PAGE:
///2019 Abstract Details
2019 Abstract Details2019-07-13T07:45:15-05:00

Spontaneous Adrenal Hemorrhage (SAH) and Preeclampsia: A Case Report

Abstract Number: FCH-510
Abstract Type: Case Report Case Series

Ibrahim Abushoshah MD1 ; Jie Zhou MD, MS, MBA, FASA2

Case:

A 22-year old female G2P0010 at 36 weeks of gestation presented with a 24-hour history of left flank pain and nausea. The pain was sharp, stabbing, constant, and radiated to the left mid abdomen. She denied fever, chills, dysuria, hematuria, urinary frequency, or urgency. She underwent a CT scan at an outside hospital that was concerning for adrenal hemorrhage. She then developed severe range blood pressure and was found to have normal preeclampsia labs and negative urine spot. She underwent an MRI that confirmed left adrenal hemorrhage. No history of trauma or anticoagulation to explain hemorrhage. Subsequently, she was transferred to our hospital. Past medical history is noticeable for migraines, anxiety, and depression (not on medications). Past surgical history was significant for right laparoscopic oophorectomy for a large simple cyst. On admission, her heart rate was 92 and her blood pressure was 168/110 mmHg, despite 3 doses of IV anti-hypertensives. Her abdominal exam: soft, non-tender gravid abdomen. Labs were notable for WBC of 19 K/uL, Hematocrit (Hct) of 30.8 % and Spot Protein/Creatinine Ratio of 0.3 g/day. The rest of the lab work was not significant. The plan was made for conservative management and control her blood pressure. Serial Hct checks had been stable. She was diagnosed with preeclampsia with severe features due to severe range blood pressure despite receiving IV anti-hypertensives. The patient was offered an external cephalic version for fetal breech presentation, but she declined. The decision was made to proceed with cesarean delivery. A combined spinal-epidural was placed successfully. The patient tolerated the procedure well and was discharged 5 days later.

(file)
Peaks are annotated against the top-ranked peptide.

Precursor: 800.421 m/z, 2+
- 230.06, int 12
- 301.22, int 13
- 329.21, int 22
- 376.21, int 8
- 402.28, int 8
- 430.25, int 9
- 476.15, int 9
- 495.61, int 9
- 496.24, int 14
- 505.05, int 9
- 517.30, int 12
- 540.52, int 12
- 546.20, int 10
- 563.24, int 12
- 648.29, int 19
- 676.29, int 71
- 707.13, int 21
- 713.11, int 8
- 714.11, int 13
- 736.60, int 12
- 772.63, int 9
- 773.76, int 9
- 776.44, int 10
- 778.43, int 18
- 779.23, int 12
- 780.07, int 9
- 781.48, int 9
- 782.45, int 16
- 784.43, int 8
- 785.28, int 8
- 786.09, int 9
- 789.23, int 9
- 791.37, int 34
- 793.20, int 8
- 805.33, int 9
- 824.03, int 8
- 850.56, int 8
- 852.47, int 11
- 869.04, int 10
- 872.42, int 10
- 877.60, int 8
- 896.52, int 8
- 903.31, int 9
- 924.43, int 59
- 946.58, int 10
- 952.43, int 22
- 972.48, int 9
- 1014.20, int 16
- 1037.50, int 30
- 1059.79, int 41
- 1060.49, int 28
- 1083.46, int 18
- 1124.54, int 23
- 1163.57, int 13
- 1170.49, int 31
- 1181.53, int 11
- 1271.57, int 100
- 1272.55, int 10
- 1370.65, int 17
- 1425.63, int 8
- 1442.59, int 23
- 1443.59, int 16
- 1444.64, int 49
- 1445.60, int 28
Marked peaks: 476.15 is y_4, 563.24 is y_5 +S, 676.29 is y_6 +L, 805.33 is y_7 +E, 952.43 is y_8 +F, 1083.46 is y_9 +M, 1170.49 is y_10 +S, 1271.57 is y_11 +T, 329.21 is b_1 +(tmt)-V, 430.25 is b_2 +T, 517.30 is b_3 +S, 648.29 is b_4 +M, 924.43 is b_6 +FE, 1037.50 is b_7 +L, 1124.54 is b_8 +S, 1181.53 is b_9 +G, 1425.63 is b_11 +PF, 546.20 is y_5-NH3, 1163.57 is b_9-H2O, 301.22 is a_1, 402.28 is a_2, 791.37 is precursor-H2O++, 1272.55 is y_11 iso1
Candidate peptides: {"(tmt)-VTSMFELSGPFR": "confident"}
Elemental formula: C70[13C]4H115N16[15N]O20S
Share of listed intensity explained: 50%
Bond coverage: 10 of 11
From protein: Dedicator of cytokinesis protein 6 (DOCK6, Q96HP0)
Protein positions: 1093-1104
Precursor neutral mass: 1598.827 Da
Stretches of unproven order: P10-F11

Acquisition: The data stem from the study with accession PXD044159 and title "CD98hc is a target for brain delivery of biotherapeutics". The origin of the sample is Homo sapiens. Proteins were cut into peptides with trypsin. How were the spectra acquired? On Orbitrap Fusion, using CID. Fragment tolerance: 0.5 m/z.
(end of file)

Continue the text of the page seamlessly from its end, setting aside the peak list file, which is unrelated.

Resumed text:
Discussion:

Spontaneous adrenal hemorrhage is a rare condition in the general population. The incidence of SAH ranges from 0.14 to 1.1% in autopsy studies1 but its incidence during pregnancy is unknown2. The differential diagnosis for adrenal hemorrhage includes: infectious causes (Waterhouse-Friderichsen syndrome), bleeding secondary to a mass (such as pheochromocytoma), trauma and coagulopathy. The anesthetic considerations for this patient were: preeclampsia with sever features, hemodynamic instability after delivery (due to the loss of the tamponading effect of the gravid uterus), the inability to rule out adrenal tumor with vasoactive mediators and the risk for adrenal insufficiency.

References:

1.J Reprod Med 1988;33:233–235

2. Obstet Gynecol Surv. 2005;60:191-5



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